Thus, it is suggested that more experiments for determining the threshold of submergence conditions be performed. This threshold refers to a submergence ratio value such that if the ratio is increased, significant changes in the decreasing of the discharge coefficient happen.

The presence of a downstream apron reduces the discharge coefficient (*C*_{d}). For a constant *P*/*H*_{e}, *C*_{d} decreases by about 18% when the apron thickness increases from 3 to 10 cm. For practical design, the downstream apron elevation is a function of the tail water depth. Downstream apron elevation is fixed by matching tail water elevation with water elevation after the hydraulic jump. This facility is needed in order to solve the energy and momentum equations simultaneously.

In general, the discharge coefficient for an ogee spillway with a vertical-faced slope (*C*_{0}) was higher than the similar condition for spillways with inclined upstream slopes (*C*_{i}). In other words, sloping the spillway upstream face reduces its discharge coefficient by an average of 12%. The decrease in discharge coefficient may be due to the increase in the upstream water level, which increases the energy loss. In addition, for a vertical-faced spillway. the flow convergence is higher than for the inclined-face spillways.

Today, application of computational fluid dynamics (CFD) in flow around hydraulic structures has increased in research studies (Abraham *et al.* 2021; Gorman *et al.* 2021). Implementation of CFD simulation provides more spatial details of the flow than is available from experiments. The CFD studies of ogee weirs upstream of inclinations on *C*_{d} is highly recommended. This helps for understanding of flow convergence upstream of ogee weirs. The fabricated physical models have had smaller dimensions than the physical models of Tullis (2011). Although Figure 15 shows a good correlation between the present study and the Tullis (2011) study, an expanded investigation using CFD is suggested for future efforts.

*x*and

*y*are the horizontal and vertical co-ordinates with the dam crest as the origin and the symbols

*K*and

*n*are coefficients. In addition to the USBR (1987) equation, there are other formulae for the design of ogee profiles. For example, Hager (1991) presented the following equation for design of the ogee profile in dam spillways. Equation (10) is valid for:

*H*

_{des}is the difference between the spillway upstream invert up to the energy line in the upstream of the spillway (Figure 16).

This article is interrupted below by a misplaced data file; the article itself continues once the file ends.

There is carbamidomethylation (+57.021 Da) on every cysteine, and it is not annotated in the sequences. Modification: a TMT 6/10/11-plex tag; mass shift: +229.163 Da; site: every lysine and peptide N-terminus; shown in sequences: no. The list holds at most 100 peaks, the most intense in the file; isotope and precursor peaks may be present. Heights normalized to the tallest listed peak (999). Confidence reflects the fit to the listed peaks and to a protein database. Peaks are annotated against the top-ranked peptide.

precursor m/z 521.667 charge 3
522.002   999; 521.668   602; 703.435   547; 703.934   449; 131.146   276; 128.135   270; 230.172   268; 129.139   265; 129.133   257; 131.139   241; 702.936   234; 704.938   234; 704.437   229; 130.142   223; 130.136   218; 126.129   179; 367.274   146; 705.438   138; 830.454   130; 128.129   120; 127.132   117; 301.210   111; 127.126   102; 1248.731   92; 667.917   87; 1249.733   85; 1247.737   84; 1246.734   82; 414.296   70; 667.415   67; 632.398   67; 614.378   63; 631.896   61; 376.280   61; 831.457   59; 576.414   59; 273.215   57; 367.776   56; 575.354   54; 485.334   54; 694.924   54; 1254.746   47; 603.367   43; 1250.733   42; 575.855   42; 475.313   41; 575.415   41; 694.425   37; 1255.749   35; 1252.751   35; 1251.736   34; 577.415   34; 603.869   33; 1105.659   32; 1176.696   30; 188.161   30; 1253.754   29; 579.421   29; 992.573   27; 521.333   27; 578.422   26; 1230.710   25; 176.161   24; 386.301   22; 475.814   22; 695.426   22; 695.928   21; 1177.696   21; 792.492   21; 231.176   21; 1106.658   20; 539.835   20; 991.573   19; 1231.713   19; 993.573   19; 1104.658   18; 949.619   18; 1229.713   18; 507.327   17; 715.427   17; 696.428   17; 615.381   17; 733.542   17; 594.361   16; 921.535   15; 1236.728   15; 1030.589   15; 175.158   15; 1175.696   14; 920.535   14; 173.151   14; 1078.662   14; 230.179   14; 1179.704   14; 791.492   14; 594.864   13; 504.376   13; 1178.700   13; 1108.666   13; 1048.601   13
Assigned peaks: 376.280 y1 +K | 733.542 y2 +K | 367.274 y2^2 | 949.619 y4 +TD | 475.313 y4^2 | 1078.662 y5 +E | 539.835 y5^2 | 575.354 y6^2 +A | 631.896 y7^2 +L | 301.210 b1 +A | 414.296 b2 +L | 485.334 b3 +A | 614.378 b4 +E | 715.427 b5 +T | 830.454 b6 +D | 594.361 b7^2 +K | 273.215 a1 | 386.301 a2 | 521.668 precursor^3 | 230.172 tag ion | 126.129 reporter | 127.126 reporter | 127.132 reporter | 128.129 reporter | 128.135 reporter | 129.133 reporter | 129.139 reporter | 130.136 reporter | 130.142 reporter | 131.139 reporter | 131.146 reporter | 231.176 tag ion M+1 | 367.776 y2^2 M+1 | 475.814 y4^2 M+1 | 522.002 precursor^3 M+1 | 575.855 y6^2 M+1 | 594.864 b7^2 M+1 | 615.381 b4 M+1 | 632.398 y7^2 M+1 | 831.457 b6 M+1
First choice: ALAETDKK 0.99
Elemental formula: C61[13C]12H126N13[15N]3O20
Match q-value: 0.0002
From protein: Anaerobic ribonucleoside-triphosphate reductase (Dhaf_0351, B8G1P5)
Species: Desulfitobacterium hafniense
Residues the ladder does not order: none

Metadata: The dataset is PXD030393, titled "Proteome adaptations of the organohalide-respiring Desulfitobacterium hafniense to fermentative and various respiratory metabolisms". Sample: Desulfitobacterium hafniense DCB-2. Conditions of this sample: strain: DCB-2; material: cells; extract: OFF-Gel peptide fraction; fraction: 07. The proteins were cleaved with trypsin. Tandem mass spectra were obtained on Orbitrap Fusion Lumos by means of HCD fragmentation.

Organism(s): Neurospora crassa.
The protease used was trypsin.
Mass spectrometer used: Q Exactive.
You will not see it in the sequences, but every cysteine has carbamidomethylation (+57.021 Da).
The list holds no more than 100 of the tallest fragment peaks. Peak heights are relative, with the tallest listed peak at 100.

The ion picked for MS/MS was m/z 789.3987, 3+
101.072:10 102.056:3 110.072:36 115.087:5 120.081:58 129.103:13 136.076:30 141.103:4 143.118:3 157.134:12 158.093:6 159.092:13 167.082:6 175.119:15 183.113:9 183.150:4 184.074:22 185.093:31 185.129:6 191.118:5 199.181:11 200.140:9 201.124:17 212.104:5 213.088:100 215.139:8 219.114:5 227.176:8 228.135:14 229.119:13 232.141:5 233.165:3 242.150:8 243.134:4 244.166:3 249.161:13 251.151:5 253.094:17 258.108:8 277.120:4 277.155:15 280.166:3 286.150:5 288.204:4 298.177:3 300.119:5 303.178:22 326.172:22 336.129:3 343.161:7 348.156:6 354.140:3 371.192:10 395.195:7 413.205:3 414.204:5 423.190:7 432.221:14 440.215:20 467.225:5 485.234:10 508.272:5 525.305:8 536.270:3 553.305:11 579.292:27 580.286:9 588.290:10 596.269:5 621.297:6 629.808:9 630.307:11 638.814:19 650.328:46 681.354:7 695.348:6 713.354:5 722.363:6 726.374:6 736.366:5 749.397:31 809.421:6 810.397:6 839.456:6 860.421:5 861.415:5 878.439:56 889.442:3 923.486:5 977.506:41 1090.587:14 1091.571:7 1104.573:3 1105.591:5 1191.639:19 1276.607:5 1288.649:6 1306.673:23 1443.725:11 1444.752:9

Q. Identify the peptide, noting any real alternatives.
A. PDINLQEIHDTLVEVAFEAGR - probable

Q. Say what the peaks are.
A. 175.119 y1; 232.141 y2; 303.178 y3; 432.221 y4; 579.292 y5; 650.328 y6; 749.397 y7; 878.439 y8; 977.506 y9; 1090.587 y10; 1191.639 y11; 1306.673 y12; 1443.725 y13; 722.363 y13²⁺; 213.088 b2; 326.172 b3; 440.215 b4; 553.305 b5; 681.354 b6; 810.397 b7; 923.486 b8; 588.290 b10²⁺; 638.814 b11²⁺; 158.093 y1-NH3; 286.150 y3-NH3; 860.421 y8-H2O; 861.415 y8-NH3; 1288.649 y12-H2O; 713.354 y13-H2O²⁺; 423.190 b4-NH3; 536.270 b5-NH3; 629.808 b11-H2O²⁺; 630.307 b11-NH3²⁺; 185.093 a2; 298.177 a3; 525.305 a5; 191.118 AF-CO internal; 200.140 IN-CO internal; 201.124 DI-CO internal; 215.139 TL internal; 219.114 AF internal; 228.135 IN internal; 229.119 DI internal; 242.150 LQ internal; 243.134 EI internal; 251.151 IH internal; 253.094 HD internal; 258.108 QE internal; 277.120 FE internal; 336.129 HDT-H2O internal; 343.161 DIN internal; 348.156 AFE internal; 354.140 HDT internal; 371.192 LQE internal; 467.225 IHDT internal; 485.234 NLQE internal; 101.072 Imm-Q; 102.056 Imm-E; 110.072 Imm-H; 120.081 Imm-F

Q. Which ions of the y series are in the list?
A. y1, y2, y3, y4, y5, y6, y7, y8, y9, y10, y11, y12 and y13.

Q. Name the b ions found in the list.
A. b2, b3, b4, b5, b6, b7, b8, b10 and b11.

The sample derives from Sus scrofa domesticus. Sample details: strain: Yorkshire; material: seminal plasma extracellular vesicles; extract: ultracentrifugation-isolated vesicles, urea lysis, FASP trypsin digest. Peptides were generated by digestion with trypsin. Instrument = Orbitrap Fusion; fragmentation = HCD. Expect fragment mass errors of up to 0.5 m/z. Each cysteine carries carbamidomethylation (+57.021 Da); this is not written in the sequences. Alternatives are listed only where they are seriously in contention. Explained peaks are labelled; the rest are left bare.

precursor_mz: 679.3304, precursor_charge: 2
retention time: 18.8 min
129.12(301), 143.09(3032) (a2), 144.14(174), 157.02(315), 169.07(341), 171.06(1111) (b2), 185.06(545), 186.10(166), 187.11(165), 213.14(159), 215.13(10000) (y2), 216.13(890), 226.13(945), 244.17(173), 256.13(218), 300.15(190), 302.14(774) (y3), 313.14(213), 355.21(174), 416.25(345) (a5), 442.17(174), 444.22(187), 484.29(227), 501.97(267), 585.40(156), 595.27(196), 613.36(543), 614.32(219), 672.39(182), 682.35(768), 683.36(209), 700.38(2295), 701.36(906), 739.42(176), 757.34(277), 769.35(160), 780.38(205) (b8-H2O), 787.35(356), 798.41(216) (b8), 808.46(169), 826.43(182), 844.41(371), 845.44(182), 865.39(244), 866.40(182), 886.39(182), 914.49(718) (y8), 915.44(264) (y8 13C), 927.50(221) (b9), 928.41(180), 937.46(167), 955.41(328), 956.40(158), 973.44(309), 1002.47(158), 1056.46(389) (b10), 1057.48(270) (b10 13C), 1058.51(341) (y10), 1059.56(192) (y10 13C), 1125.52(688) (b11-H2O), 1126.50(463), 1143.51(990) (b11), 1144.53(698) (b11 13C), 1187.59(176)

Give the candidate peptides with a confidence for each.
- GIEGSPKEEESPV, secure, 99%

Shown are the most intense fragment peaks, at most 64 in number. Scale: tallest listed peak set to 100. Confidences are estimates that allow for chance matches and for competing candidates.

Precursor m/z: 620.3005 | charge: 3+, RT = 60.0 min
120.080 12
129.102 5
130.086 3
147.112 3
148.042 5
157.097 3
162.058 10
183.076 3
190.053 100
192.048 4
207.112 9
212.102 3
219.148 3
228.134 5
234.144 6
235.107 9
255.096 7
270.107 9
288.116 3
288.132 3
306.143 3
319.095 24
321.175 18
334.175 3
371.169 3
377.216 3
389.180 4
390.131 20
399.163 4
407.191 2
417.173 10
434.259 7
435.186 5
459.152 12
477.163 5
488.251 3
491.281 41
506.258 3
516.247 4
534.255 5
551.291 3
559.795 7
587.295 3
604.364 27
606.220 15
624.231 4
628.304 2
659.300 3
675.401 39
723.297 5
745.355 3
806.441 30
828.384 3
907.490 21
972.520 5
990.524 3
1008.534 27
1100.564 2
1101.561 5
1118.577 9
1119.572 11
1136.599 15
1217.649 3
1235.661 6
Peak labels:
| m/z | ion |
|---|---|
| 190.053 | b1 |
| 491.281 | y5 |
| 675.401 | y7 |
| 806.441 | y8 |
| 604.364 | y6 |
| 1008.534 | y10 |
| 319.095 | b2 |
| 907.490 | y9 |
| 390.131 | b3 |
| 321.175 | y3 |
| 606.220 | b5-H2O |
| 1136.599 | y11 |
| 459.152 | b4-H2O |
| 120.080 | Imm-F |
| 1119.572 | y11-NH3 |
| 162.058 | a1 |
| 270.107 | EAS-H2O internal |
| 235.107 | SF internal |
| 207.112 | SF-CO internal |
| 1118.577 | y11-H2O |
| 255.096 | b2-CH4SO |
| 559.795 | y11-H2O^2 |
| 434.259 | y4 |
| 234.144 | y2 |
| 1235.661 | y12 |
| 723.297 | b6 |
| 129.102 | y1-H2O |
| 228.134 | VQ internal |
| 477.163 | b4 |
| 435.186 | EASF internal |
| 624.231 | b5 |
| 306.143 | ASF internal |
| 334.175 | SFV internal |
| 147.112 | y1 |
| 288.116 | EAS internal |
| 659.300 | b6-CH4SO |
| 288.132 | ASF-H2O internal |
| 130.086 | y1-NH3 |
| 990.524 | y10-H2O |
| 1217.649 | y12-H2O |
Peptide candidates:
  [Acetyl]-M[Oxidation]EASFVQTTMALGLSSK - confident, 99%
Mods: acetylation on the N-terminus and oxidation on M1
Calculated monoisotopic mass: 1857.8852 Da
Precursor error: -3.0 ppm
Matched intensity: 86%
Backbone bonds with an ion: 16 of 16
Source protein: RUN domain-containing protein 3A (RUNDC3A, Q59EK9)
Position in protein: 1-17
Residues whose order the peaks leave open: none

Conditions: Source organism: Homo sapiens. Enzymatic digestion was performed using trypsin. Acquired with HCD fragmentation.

In future studies it is recommended to test ogee curves other than that of the USBR (1987) equation.

When the ogee spillway profile is constructed according to the design discharge or design head (*H*_{e}), the amount of water pressure on the surface of the ogee profile will be zero. If the head increases to exceed the design head, negative pressures are created on the ogee profile. This is because at high water head over the spillway crest, the water jet tends to separate from the surface of the ogee curve. Figure 17 shows the average negative pressure on the ogee weir based on the USBR (1987) report for *H*_{e}/*h* = 0.75. Here *H*_{e} denotes the design head (m) and *h* is the water head over the weir crest other than the design head (m). This negative pressure diagram has been obtained by ignoring the approach velocity in the upstream of the spillway. Investigation of negative pressures on ogee spillway profile would be another aspect for future studies. Negative pressure increases the discharge coefficient (positive effect), but may result in cavitation damage at the ogee weir surface (negative effect).

## CONCLUSIONS

In the present study, the effect of the three factors of spillway upstream face slope, downstream thickness of the apron, and downstream submergence on discharge coefficients was investigated. Physical models of ogee spillways were fabricated. Some important results are summarized here.

The discharge coefficient changes with *P*/*H*_{e} in all spillways; first as an increasing trend and then reaching an almost constant value. However, this increase was less for spillways with a downstream apron or spillways with an upstream slope face. Results indicate that in the presence of a downstream apron, upstream slope and downstream submergence, the discharge coefficients (*C*_{d}) are reduced. Spillways including an apron with a height of 3 cm have the smallest decrease in *C*_{d} whereas spillways with an apron height of 10 cm have the highest decrease of *C*_{d}. In other words, for a constant *P*/*H*_{e}, *C*_{d} decreases by about 18% when the apron thickness increases from 3 to 10 cm. The discharge coefficients decrease as the ogee spillway reaches submergence conditions downstream. This decrease is large for low ratios of *P*/*H*_{e}, but decreases gradually with increasing *P*/*H*_{e}. The maximum value of *C*_{d} decreases from 2.25 in free-flow conditions to 2.10 in submerged-flow conditions. The variation of relative discharge coefficient (*C*_{s}/*C*_{0}) with *h*_{d}/*H*_{e} in an ogee spillway with a vertical upstream face and with submerged conditions shows a constant value at first and then a downward trend. The submergence threshold for these ogee spillways is 0.75. The presence of a downstream apron reduces the discharge coefficient (*C*_{d}). The reason for their use in ogee spillways is due to the stabilization of the hydraulic jump in the stilling basins. The relationships obtained from the experiment observations had a coefficient of determination (*R*^{2}) higher than 0.7, which indicates the high accuracy of the relationships and data obtained.

## FUNDING

This paper is the outcome of a research project supported by the University of Tabriz research affairs office.

## CONFLICT OF INTEREST

The authors declare that they have no conflict of interest.

## ACKNOWLEDGEMENTS

This research did not receive any specific grant from funding agencies in the public, commercial, or not-for-profit sectors.

## ETHICAL APPROVAL

This article does not contain any studies with human participants or animals performed by any of the authors.

## DATA AVAILABILITY STATEMENT

All relevant data are included in the paper or its Supplementary Information.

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*MSc thesis*

*CFD Modelling of Ogee Spillway Hydraulics and Comparison with Physical Model Tests*

*Master of Engineering thesis*

*(The form of flow over weirs)*. L'Energia Elettrica